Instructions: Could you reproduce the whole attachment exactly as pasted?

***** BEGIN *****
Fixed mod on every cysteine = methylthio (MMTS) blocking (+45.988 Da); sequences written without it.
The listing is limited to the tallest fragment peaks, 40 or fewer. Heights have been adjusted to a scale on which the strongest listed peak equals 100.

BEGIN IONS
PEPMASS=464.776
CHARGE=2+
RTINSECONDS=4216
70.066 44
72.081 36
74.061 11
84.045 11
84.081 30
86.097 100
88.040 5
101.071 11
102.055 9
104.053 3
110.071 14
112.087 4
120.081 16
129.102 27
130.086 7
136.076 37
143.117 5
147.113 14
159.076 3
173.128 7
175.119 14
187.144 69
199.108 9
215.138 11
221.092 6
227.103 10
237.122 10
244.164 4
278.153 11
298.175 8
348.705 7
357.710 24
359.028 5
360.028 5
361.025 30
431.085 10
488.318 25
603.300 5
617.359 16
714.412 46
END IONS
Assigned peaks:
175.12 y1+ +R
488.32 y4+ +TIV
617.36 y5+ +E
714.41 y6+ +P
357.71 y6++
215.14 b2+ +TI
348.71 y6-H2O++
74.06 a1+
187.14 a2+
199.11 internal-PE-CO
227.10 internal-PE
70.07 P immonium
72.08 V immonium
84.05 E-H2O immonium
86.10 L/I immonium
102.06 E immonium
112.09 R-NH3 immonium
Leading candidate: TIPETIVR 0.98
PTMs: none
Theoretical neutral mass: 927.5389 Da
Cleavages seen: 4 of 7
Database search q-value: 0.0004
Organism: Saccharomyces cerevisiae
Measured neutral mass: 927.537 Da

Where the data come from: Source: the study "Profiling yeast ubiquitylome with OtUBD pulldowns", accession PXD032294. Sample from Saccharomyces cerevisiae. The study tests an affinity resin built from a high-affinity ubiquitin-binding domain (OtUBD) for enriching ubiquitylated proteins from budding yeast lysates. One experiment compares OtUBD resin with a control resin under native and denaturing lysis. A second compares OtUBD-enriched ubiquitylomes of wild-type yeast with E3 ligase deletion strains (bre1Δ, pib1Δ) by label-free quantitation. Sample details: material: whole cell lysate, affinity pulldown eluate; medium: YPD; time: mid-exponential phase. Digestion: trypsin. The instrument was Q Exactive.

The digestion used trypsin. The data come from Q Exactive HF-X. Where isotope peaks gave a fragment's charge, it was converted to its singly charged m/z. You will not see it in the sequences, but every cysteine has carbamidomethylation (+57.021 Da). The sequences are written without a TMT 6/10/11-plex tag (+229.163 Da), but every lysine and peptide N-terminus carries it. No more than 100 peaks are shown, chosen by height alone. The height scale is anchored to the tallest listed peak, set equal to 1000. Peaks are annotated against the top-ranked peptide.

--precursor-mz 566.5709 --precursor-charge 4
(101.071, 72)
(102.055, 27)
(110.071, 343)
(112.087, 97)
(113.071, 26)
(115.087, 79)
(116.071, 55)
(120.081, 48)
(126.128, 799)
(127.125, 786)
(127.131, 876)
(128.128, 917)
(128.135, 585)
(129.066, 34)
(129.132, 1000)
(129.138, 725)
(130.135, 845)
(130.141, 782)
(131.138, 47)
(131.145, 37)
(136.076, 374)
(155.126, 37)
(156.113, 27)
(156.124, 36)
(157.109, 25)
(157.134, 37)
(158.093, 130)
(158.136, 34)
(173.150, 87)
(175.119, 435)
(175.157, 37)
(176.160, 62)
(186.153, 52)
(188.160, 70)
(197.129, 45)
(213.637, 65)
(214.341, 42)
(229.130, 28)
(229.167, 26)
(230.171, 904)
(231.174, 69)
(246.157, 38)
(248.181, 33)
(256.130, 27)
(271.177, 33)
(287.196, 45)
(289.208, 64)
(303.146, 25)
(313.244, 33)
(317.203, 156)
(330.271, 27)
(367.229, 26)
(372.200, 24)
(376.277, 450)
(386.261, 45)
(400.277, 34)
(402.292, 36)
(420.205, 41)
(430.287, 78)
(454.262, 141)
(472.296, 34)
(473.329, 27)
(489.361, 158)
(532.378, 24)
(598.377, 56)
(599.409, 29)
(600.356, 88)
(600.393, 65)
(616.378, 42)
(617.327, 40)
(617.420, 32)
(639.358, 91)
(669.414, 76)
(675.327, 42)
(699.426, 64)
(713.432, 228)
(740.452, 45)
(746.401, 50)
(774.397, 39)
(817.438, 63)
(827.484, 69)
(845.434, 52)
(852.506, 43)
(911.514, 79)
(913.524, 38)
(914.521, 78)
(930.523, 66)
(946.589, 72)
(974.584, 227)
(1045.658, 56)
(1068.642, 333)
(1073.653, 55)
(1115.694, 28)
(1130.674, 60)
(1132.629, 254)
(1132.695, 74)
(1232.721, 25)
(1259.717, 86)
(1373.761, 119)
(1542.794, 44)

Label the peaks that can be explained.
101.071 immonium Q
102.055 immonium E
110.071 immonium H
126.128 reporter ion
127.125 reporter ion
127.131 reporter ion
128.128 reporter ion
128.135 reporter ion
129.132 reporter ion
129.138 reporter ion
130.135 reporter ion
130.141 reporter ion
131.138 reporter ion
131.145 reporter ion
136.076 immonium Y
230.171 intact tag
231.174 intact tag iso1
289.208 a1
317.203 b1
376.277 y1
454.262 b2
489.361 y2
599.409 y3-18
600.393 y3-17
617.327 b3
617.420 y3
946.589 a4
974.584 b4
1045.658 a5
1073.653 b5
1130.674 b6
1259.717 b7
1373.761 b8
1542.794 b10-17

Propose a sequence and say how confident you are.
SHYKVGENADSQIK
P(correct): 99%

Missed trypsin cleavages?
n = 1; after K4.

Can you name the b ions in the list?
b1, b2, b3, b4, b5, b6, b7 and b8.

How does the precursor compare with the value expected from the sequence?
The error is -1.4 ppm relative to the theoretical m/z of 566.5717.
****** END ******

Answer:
Fixed mod on every cysteine = methylthio (MMTS) blocking (+45.988 Da); sequences written without it.
The listing is limited to the tallest fragment peaks, 40 or fewer. Heights have been adjusted to a scale on which the strongest listed peak equals 100.

BEGIN IONS
PEPMASS=464.776
CHARGE=2+
RTINSECONDS=4216
70.066 44
72.081 36
74.061 11
84.045 11
84.081 30
86.097 100
88.040 5
101.071 11
102.055 9
104.053 3
110.071 14
112.087 4
120.081 16
129.102 27
130.086 7
136.076 37
143.117 5
147.113 14
159.076 3
173.128 7
175.119 14
187.144 69
199.108 9
215.138 11
221.092 6
227.103 10
237.122 10
244.164 4
278.153 11
298.175 8
348.705 7
357.710 24
359.028 5
360.028 5
361.025 30
431.085 10
488.318 25
603.300 5
617.359 16
714.412 46
END IONS
Assigned peaks:
175.12 y1+ +R
488.32 y4+ +TIV
617.36 y5+ +E
714.41 y6+ +P
357.71 y6++
215.14 b2+ +TI
348.71 y6-H2O++
74.06 a1+
187.14 a2+
199.11 internal-PE-CO
227.10 internal-PE
70.07 P immonium
72.08 V immonium
84.05 E-H2O immonium
86.10 L/I immonium
102.06 E immonium
112.09 R-NH3 immonium
Leading candidate: TIPETIVR 0.98
PTMs: none
Theoretical neutral mass: 927.5389 Da
Cleavages seen: 4 of 7
Database search q-value: 0.0004
Organism: Saccharomyces cerevisiae
Measured neutral mass: 927.537 Da

Where the data come from: Source: the study "Profiling yeast ubiquitylome with OtUBD pulldowns", accession PXD032294. Sample from Saccharomyces cerevisiae. The study tests an affinity resin built from a high-affinity ubiquitin-binding domain (OtUBD) for enriching ubiquitylated proteins from budding yeast lysates. One experiment compares OtUBD resin with a control resin under native and denaturing lysis. A second compares OtUBD-enriched ubiquitylomes of wild-type yeast with E3 ligase deletion strains (bre1Δ, pib1Δ) by label-free quantitation. Sample details: material: whole cell lysate, affinity pulldown eluate; medium: YPD; time: mid-exponential phase. Digestion: trypsin. The instrument was Q Exactive.

The digestion used trypsin. The data come from Q Exactive HF-X. Where isotope peaks gave a fragment's charge, it was converted to its singly charged m/z. You will not see it in the sequences, but every cysteine has carbamidomethylation (+57.021 Da). The sequences are written without a TMT 6/10/11-plex tag (+229.163 Da), but every lysine and peptide N-terminus carries it. No more than 100 peaks are shown, chosen by height alone. The height scale is anchored to the tallest listed peak, set equal to 1000. Peaks are annotated against the top-ranked peptide.

--precursor-mz 566.5709 --precursor-charge 4
(101.071, 72)
(102.055, 27)
(110.071, 343)
(112.087, 97)
(113.071, 26)
(115.087, 79)
(116.071, 55)
(120.081, 48)
(126.128, 799)
(127.125, 786)
(127.131, 876)
(128.128, 917)
(128.135, 585)
(129.066, 34)
(129.132, 1000)
(129.138, 725)
(130.135, 845)
(130.141, 782)
(131.138, 47)
(131.145, 37)
(136.076, 374)
(155.126, 37)
(156.113, 27)
(156.124, 36)
(157.109, 25)
(157.134, 37)
(158.093, 130)
(158.136, 34)
(173.150, 87)
(175.119, 435)
(175.157, 37)
(176.160, 62)
(186.153, 52)
(188.160, 70)
(197.129, 45)
(213.637, 65)
(214.341, 42)
(229.130, 28)
(229.167, 26)
(230.171, 904)
(231.174, 69)
(246.157, 38)
(248.181, 33)
(256.130, 27)
(271.177, 33)
(287.196, 45)
(289.208, 64)
(303.146, 25)
(313.244, 33)
(317.203, 156)
(330.271, 27)
(367.229, 26)
(372.200, 24)
(376.277, 450)
(386.261, 45)
(400.277, 34)
(402.292, 36)
(420.205, 41)
(430.287, 78)
(454.262, 141)
(472.296, 34)
(473.329, 27)
(489.361, 158)
(532.378, 24)
(598.377, 56)
(599.409, 29)
(600.356, 88)
(600.393, 65)
(616.378, 42)
(617.327, 40)
(617.420, 32)
(639.358, 91)
(669.414, 76)
(675.327, 42)
(699.426, 64)
(713.432, 228)
(740.452, 45)
(746.401, 50)
(774.397, 39)
(817.438, 63)
(827.484, 69)
(845.434, 52)
(852.506, 43)
(911.514, 79)
(913.524, 38)
(914.521, 78)
(930.523, 66)
(946.589, 72)
(974.584, 227)
(1045.658, 56)
(1068.642, 333)
(1073.653, 55)
(1115.694, 28)
(1130.674, 60)
(1132.629, 254)
(1132.695, 74)
(1232.721, 25)
(1259.717, 86)
(1373.761, 119)
(1542.794, 44)

Label the peaks that can be explained.
101.071 immonium Q
102.055 immonium E
110.071 immonium H
126.128 reporter ion
127.125 reporter ion
127.131 reporter ion
128.128 reporter ion
128.135 reporter ion
129.132 reporter ion
129.138 reporter ion
130.135 reporter ion
130.141 reporter ion
131.138 reporter ion
131.145 reporter ion
136.076 immonium Y
230.171 intact tag
231.174 intact tag iso1
289.208 a1
317.203 b1
376.277 y1
454.262 b2
489.361 y2
599.409 y3-18
600.393 y3-17
617.327 b3
617.420 y3
946.589 a4
974.584 b4
1045.658 a5
1073.653 b5
1130.674 b6
1259.717 b7
1373.761 b8
1542.794 b10-17

Propose a sequence and say how confident you are.
SHYKVGENADSQIK
P(correct): 99%

Missed trypsin cleavages?
n = 1; after K4.

Can you name the b ions in the list?
b1, b2, b3, b4, b5, b6, b7 and b8.

How does the precursor compare with the value expected from the sequence?
The error is -1.4 ppm relative to the theoretical m/z of 566.5717.